The summer is here. The world is slowly opening and for fans of movies, this is the season for escaping into the magic of the silver screen. 2017’s “The Hitman’s Bodyguard” thrived on the comedic timing of Samuel L. Jackson and Ryan Reynolds, making it a surprise success. The humor hit, the action did as well, and this new sequel essentially picks up right where that last film left off. Reynolds is still in the dumps about losing his triple-A bodyguard status, and when he attempts to take a vacation at the request of his therapist, things explode into action, chaos, and most important laughter.
Now there is no denying this movie pretty much duplicates the recipe of the first one. But surprisingly it isn’t a deal breaker because this was a surprisingly fun sequel that despite only making mild changes to the formula, was still able to provide the loud, laughable mental escape that people seek out during the summer season at the movies. Where this movie thrives is in its self-awareness. It takes itself seriously at not being too serious. So much to the point it routinely feels like it’s making fun of itself. Something that in turn naturally creates a jovial atmosphere that can lure you in.
Reynolds and Jackson are running on all comedic cylinders here. Much like the first. But Hayek is the added piece that made this movie the hilarious romp it was. Where the last film sort of stalled in the final act from a reliance on Reynolds and Jackson alone. Hayek comes in to make this sequel a trio affair to add some freshness. She goes all in on her character to expand on the personality and the simmering passion of Sonia Kincaid and she was fantastic. Her comedic timing was effortless, and her chemistry with Reynolds and Jackson provides this movie with the oddball family it needed to carry the film.
The story is admittedly generic and formulaic, but the appeal of Reynolds, Hayek, and Jackson are where this movie shines. They’re over-the-top, but mildly grounded characters that can draw you in. The writing was charismatic, and the dialogue showcases a charmingly crude sense-of-humor. This certainly isn’t something for the kids to gather around and watch. However, for adults wanting to sit back for two-hours to simply have some fun, this is a movie you can get lost in to feel just that. If you don’t take yourself too seriously. The laughs are vulgar, but never cheap or lazy. The comedic situations, scenarios, and punchlines may not exactly be highbrow humor, but that doesn’t mean you can’t still sit back and laugh your ass off as this trio bumble their way through a global crisis.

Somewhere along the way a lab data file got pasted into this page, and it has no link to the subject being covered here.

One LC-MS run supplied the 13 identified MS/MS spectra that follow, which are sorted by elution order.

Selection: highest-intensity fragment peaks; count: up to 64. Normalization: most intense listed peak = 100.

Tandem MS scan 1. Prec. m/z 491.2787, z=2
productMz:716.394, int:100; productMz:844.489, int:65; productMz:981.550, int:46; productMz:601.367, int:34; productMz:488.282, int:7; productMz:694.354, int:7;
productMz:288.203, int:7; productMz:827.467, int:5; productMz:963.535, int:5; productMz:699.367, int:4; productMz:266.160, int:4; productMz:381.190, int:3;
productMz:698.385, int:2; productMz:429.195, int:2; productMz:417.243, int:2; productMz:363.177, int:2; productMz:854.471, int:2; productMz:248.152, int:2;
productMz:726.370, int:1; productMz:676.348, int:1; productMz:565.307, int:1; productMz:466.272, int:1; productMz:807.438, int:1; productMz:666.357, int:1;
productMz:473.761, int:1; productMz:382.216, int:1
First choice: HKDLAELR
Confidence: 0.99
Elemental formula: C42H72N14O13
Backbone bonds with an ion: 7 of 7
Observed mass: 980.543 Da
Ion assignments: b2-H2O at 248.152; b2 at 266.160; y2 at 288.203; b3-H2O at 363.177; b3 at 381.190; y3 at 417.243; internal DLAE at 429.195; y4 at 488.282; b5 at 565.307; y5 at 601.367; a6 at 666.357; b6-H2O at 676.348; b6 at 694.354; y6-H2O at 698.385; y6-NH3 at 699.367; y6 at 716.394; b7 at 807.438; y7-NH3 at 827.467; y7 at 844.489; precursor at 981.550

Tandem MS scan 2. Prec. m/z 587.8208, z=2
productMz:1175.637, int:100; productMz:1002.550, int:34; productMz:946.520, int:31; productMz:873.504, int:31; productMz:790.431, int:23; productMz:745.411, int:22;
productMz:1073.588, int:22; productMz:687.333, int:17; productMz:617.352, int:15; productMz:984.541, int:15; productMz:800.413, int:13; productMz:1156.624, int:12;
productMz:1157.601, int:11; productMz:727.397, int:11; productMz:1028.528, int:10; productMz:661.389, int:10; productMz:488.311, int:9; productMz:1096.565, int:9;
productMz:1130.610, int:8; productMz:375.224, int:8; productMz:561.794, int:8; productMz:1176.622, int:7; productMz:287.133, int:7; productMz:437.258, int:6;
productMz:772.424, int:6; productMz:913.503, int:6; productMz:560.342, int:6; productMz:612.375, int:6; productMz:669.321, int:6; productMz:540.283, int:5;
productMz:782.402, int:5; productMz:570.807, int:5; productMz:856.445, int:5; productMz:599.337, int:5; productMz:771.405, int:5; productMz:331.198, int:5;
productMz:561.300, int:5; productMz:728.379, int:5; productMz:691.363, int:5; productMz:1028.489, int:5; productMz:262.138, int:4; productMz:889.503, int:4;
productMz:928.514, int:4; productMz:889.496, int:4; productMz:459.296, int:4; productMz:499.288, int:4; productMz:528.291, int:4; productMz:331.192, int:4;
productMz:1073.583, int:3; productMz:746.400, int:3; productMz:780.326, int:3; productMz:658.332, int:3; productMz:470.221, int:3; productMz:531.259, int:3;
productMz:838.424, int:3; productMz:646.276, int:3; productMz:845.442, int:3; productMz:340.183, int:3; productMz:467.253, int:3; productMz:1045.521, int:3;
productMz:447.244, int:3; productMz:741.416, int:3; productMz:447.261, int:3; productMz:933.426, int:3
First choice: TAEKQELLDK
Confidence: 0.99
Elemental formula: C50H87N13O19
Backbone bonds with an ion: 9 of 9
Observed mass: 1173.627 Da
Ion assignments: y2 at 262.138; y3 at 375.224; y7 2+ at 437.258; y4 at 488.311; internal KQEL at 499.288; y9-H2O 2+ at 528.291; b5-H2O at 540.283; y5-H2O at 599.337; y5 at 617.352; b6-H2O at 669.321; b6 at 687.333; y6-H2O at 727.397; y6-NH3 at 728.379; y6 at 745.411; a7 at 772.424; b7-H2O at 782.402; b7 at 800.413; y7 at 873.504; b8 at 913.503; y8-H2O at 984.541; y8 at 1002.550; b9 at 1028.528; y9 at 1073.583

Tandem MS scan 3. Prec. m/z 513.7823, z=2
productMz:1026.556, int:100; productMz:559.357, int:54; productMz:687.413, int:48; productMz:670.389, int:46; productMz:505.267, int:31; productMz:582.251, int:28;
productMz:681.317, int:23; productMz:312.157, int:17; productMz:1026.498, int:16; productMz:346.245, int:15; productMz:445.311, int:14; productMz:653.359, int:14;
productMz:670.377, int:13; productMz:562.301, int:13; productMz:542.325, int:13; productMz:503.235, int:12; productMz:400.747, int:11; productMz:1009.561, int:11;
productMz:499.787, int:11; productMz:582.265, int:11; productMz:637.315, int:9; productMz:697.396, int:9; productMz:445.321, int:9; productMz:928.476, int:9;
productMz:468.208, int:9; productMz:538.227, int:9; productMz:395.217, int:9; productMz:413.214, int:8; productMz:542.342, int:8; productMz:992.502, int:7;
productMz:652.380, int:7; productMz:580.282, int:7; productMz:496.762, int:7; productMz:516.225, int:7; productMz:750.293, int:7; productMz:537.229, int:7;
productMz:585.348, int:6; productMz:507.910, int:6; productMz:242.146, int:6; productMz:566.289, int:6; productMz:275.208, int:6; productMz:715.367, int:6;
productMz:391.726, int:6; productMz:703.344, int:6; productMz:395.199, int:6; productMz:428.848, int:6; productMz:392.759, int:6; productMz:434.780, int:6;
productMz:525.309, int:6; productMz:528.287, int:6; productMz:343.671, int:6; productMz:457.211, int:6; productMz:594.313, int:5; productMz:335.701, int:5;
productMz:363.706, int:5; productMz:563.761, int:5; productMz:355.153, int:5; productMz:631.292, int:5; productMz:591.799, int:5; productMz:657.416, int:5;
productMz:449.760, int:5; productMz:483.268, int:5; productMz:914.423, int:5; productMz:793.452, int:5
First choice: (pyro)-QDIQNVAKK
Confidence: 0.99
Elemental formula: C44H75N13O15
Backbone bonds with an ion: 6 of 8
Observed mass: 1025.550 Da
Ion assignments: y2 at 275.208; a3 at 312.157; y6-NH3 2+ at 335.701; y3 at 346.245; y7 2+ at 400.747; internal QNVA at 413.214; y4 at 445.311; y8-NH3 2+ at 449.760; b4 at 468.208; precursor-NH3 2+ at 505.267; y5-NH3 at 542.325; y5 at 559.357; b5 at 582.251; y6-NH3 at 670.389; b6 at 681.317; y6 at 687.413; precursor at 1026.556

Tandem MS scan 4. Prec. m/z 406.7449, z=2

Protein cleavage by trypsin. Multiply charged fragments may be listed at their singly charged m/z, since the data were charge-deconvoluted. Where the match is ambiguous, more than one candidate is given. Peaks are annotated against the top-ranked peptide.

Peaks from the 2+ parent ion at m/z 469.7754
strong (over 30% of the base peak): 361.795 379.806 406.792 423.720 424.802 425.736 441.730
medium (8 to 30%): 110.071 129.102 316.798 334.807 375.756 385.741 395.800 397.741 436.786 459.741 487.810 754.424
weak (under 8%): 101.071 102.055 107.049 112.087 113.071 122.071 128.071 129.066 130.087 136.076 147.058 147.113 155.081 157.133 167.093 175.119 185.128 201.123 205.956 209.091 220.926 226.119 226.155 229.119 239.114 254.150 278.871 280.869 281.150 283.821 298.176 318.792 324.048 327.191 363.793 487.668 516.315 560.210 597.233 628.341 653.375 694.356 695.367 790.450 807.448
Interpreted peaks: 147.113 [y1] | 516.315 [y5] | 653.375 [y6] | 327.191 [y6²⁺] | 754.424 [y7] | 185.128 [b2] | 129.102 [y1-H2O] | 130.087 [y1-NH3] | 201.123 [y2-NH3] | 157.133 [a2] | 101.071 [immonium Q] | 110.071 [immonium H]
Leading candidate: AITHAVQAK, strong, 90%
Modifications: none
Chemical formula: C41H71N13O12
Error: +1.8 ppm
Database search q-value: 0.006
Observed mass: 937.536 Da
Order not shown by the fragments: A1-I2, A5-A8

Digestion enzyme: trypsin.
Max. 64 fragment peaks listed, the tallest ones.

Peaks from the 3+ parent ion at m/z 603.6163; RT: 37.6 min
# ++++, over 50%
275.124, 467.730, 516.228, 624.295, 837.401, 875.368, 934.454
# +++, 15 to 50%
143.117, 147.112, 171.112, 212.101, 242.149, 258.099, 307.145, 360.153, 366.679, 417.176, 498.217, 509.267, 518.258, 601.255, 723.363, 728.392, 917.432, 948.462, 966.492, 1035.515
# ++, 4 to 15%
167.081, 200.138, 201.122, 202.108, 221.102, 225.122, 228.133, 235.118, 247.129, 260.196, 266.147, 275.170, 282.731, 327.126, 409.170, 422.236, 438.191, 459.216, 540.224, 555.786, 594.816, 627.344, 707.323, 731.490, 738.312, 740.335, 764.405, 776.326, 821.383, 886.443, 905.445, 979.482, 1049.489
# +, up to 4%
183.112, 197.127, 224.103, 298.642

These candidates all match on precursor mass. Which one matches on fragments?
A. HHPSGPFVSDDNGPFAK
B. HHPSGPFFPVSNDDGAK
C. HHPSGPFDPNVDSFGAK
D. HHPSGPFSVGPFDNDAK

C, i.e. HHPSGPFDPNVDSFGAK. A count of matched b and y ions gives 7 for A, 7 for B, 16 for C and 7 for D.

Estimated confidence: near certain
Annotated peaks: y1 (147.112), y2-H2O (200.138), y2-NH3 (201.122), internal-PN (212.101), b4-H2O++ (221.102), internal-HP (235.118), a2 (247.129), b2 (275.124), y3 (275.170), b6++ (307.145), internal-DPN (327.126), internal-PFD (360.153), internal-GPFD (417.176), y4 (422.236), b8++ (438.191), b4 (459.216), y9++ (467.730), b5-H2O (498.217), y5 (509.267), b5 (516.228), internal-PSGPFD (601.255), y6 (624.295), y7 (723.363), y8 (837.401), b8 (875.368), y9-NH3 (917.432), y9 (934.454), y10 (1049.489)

What I loved about this movie is that it put on a show. It doesn’t waste time. The laughs kick in only seconds into the story, and they don’t let up for two-hours. The banter between the trio lands a variety of comedic-bits that range from chuckles, to laugh-out-loud moments, to shock value jabs that could potentially have you spitting up your overpriced soda. Particularly from Hayek who defines the word volatile with a humorous grace. Only to be complemented by the frequently comical reactions from Reynolds and Jackson who routinely have trouble reigning in her…charisma.
Like the last flick, this sequel delivers plenty of action set-pieces that range in scale from small fights to gratuitously violent shootouts, to adrenaline-charged chase sequences. All the while never forgetting to relish in the absurdity of the moment. Banderas and Freeman come in to add to the humor in their own ways. And while not all the comedy hits, much more of it does land, than the few moments that don’t. So, if you enjoyed the first one, definitely check it out. Action comedies are not an easy recipe to pull off. But Reynolds, Hayek, and Jackson make it work. They command the screen and maintain interest where the plot itself may not be able to do so. Everything blends into a wild ride of violence and humor all set to a charming soundtrack that will rouse a chuckle here and there. If you want a fun summer escape and you don’t mind some delightfully crass themes, this is the perfect movie to get swept up in.
Anthony J. Digioia II - SilverScreen Analysis © All Rights Reserved.